Petrochemical transportation, refinery, and storage facilities are some of the largest and most sophisticated structures to protect from lightning. Presently, you need to do more than directing lightning strikes to earth. Human, material, and technical resources are at risk every time a storm approaches.
- Protect sensitive control equipment
- Avoid flashover/sparking to nearby components
- Keep lightning channel away from flammable and explosive materials
Out with the old, in with the new
Old-fashioned lightning rod systems may not offer adequate protection to microprocessor controlled equipment. ALLTEC’s TerraStat® product line provides advanced technology through the use of charge dissipation technology.
Charge dissipation uses point discharge theory to facilitate the reduction of static electrical charge buildup.
Thus, ground charges that develop streamers no longer have sufficient electrical energy supporting them to initiate the strike process.
By mitigating the formation of an upward streamer there is a greatly reduced risk of a lightning strike to the protected area.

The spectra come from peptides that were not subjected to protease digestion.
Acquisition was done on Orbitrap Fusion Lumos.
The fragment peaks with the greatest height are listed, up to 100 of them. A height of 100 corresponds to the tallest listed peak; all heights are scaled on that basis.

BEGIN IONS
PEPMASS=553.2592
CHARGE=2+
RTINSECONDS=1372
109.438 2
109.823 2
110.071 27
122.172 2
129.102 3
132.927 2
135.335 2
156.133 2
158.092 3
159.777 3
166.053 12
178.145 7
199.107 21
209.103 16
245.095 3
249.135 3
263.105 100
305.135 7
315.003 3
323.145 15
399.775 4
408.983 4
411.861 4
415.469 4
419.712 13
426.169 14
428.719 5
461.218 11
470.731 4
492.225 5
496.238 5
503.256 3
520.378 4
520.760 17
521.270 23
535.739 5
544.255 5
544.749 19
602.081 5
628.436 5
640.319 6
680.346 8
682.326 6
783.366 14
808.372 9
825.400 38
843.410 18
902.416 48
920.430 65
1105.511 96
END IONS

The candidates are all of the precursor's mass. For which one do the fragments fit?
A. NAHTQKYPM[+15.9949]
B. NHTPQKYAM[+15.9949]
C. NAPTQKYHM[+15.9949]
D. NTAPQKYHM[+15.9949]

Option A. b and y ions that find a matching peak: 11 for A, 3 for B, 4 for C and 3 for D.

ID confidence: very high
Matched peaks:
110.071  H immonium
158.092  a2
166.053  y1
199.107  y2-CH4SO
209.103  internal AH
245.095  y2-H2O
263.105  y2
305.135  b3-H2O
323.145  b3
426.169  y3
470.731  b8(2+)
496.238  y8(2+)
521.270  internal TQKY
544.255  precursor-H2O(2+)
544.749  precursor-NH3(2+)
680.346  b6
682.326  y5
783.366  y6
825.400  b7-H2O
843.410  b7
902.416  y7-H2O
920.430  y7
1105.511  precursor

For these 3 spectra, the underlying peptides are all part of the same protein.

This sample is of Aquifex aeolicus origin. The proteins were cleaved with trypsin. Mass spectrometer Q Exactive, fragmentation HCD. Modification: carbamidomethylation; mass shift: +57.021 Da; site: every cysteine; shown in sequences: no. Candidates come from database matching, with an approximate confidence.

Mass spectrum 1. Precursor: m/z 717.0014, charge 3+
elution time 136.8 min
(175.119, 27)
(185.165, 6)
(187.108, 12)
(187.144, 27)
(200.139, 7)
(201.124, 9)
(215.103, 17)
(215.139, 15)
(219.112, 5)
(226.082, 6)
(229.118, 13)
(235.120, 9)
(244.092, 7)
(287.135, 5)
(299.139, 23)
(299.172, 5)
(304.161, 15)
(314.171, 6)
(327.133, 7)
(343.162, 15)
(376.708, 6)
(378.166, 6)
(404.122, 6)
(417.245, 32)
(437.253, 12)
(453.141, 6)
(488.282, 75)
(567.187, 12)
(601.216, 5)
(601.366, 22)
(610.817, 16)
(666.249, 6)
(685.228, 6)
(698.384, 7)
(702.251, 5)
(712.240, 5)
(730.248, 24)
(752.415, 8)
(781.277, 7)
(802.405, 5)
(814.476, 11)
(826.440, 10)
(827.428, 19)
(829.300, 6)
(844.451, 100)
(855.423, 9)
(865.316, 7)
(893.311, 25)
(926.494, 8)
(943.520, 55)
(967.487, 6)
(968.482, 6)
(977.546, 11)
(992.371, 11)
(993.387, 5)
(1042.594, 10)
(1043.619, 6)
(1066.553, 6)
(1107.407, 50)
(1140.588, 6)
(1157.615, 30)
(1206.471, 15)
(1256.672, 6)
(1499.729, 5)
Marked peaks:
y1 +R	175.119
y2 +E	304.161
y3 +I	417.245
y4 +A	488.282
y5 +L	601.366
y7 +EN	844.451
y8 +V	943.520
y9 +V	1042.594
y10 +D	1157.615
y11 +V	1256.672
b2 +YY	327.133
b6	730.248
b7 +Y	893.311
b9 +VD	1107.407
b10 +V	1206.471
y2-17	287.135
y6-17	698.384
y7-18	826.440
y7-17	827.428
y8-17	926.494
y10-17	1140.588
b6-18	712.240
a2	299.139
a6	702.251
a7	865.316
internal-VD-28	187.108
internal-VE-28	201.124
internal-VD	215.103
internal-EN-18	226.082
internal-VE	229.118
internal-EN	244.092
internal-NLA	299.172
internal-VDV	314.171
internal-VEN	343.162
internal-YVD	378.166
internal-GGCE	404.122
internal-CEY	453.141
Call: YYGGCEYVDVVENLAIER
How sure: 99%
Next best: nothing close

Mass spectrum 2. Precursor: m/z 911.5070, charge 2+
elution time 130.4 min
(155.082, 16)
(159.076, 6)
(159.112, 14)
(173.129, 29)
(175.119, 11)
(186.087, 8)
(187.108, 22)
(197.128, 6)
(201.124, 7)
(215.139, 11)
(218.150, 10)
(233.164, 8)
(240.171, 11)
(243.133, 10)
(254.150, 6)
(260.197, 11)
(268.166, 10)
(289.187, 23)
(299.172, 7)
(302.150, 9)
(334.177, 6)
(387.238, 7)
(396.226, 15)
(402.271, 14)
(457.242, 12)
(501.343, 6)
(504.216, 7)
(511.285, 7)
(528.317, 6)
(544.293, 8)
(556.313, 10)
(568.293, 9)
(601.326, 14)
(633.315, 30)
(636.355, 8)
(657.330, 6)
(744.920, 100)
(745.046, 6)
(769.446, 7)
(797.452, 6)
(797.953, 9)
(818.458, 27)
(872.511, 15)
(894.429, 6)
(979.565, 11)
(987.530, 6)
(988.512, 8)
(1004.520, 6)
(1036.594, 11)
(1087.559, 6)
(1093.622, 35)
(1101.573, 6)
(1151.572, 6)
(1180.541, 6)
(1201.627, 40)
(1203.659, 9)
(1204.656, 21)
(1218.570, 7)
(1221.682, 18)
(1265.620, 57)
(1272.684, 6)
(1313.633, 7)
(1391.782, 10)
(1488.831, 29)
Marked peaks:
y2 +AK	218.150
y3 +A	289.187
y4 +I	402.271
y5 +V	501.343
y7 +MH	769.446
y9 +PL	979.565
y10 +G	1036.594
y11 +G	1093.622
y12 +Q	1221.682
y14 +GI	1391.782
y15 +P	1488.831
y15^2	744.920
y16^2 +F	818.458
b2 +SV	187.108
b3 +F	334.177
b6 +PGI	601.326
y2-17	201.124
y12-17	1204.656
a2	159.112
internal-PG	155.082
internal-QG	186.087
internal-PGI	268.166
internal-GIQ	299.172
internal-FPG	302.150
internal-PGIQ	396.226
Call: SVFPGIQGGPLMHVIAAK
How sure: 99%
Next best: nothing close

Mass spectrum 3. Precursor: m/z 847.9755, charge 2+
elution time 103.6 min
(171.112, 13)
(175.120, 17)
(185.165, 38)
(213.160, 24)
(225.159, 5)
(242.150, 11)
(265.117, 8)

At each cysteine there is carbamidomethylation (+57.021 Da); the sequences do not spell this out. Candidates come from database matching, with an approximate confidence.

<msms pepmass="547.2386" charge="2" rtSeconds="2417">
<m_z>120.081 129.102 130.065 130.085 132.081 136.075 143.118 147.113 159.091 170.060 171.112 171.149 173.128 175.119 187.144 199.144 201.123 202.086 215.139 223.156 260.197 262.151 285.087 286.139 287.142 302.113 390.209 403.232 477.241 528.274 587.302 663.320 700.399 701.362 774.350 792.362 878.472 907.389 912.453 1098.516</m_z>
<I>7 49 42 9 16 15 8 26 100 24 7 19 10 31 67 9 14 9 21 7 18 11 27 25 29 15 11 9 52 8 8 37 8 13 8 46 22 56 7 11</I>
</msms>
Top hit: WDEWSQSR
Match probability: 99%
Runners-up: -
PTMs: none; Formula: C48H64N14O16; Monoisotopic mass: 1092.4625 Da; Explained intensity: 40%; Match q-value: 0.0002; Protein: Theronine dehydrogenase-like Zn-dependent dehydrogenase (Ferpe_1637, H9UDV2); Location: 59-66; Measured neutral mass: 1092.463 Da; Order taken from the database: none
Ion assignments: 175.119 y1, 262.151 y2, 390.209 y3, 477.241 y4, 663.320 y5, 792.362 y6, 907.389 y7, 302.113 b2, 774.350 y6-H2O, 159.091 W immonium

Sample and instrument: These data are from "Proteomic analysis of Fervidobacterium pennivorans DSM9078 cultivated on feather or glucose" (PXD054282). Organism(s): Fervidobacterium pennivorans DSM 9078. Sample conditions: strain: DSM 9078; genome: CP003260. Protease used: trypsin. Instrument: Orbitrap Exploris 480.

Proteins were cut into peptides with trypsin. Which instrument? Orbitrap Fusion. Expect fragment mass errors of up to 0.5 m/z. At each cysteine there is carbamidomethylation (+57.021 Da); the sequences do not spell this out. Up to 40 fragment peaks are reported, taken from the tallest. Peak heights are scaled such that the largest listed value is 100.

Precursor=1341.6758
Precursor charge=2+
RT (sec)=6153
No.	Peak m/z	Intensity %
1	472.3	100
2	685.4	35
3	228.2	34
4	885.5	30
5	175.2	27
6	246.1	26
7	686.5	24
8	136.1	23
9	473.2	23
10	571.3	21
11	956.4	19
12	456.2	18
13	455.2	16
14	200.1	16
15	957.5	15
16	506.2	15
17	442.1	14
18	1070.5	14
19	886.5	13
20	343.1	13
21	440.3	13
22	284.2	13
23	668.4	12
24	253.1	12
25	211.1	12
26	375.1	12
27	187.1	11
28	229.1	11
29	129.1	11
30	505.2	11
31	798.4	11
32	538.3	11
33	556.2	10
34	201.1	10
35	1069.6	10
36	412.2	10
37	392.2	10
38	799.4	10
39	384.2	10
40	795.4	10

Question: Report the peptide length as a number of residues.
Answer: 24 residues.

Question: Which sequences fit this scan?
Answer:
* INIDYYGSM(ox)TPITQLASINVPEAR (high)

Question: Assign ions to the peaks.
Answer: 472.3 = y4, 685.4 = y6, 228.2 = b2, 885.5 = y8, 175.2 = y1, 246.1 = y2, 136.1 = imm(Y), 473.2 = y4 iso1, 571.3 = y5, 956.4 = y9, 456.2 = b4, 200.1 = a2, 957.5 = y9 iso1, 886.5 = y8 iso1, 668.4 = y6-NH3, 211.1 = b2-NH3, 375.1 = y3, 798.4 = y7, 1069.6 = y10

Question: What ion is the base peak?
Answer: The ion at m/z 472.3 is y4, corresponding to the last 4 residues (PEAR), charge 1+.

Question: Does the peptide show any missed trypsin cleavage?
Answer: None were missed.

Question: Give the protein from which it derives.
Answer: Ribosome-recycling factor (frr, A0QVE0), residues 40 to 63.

TerraStat® Charge Dissipation Terminals are successfully protecting Oil and Gas facilities worldwide. Significant projects using TerraStat® charge dissipation terminals include:
Marathon Oil- Fairfield, TX; Indian Basin, NM; & Haynesville, LA
Petronas – Miri & Bintulu, Illinois
AGIP/KCO – Kazakhstan
Tennessee Gas Pipe Line – Tennessee
Unocal – Gulf of Mexico
Pemex – Mexico
Petroleo de Venezuela – Venezuela
National Gas Company – Trinidad & Tobago
Union Gas – Canada
PetroEcuador – Qito, Ecuador
Find out more about our charge dissipation terminals.
It is a powerful indication of quality and effectiveness that thousands of TerraStat® terminals have been installed without a single customer complaint or return. Laboratory tests and customer responses concur; TerraStat® CDTs outperform other lightning technologies.
Today the plant experienced a terrific lightning storm that lasted about 2 hours. I witnessed many, probably 25 to 30, lightning strikes close to the plant in that time. The operative word being “close” as in not striking the plant!